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EPA Issues Draft Audit Policy for New Owners of Upstream Oil and Natural Gas Exploration and Production Facilities11月 13, 2018
Building on its prior programs for waiver of, or reduction of, penalties for self-disclosed violations, the Environmental Protection Agency (EPA) has announced the development of the New Owner Clean Air Act Audit Program (CAA Audit Program) in order to tailor existing audit policies to new owners of upstream oil and natural gas exploration and production facilities. A crucial component of the CAA Audit Program will require that participants assess the vapor control system designs of storage tank batteries. As discussed below, a significant difference between existing EPA audit policies and the CAA Audit Program is the requirement for participants in the CAA Audit Program to enter into a binding agreement with EPA in order to be eligible for penalty mitigation/forgiveness.
In 2000, EPA issued revisions to its general audit policy (originally created in 1995) under a new policy: “Incentives for Self-Policing: Discovery, Disclosure, Correction and Prevention of Violations” (2000 Audit Policy). The 2000 Audit Policy provides the criteria for penalty reduction/forgiveness for violations of federal environmental regulations for companies that voluntarily discover, disclose, and correct those violations. In 2008, EPA modified the 2000 Audit Policy through “The Interim Self-Disclosure Policy” (2008 New Owners Policy), which provides special forgiveness terms for new owners in respect of pre-acquisition violations and certain post acquisition penalties. To qualify, new owners must self-disclose environmental violations within nine months of an acquisition (and enter into “audit agreements” providing for self-disclosure) (see OMM August 22, 2008, Client Alert: EPA Implements Audit Policy for New Owners).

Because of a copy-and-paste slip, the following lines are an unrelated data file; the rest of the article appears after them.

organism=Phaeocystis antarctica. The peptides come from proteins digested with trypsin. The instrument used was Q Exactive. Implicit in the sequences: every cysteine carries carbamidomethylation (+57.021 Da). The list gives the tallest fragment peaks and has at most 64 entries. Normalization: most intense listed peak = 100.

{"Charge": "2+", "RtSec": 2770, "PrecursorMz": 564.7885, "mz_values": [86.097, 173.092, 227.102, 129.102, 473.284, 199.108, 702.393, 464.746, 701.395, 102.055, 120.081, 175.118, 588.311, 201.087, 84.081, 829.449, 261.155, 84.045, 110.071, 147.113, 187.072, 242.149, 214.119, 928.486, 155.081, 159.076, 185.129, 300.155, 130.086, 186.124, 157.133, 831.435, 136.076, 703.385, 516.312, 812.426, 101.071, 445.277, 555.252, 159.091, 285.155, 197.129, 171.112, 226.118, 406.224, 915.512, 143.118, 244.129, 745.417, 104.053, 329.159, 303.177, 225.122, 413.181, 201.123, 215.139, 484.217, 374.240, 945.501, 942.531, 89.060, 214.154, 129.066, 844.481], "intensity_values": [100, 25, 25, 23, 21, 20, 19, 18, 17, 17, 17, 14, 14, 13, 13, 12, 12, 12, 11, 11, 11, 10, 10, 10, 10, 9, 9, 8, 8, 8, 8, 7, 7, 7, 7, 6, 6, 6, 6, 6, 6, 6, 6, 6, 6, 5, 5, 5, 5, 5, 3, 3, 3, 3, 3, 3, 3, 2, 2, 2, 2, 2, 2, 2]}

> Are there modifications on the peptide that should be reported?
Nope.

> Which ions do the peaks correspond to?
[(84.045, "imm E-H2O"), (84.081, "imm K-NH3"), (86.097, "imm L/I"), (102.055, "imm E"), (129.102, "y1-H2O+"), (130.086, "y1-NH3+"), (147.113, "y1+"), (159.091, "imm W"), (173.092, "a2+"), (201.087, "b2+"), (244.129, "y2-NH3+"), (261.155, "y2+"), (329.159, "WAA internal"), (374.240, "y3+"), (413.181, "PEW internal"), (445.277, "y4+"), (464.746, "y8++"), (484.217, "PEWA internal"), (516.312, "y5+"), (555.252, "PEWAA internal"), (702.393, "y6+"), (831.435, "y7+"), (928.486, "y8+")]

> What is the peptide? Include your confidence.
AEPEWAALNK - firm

CAA Audit Program
The new CAA Audit Program is meant to offer assurance that the noted self-audit policies will apply to new owners of oil and gas operations, including penalty mitigation opportunities, which go beyond what was offered by the 2000 Audit Policy and 2008 New Owners Policy. The CAA Audit Program centers on a draft standard audit program agreement template (Template Agreement): an agreement that a new owner must execute with EPA in order to be eligible for penalty mitigation or forgiveness under the CAA Audit Program (EPA is seeking feedback on the Template Agreement from a wide range of stakeholders). By way of contrast, under the 2000 Audit Policy and 2008 New Owners Policy, a participant was not required to enter into any agreement with EPA, but received penalty mitigation through discovery, disclosure, correction, and prevention of violations.
In its current draft form, the Template Agreement provides that in order for a new owner of a facility to participate in the CAA Audit Program, the following criteria must be satisfied:
- The new owner must not have been responsible for environmental non-compliance at the subject facilities prior to the date of acquisition;
- Prior to the transaction in which the new owner acquires subject facilities, neither the new owner nor the seller had the largest ownership share of the other entity, and they did not have a common corporate parent; and
- The new owner has notified EPA of its plan to participate in the CAA Audit Program within six months (a) of the date of acquisition of the subject facilities, or (b) of the date EPA finalizes the CAA Audit Program, whichever is later (but in no event can acquisition of the subject facilities be earlier than 12 months before the date EPA finalizes the CAA Audit Program).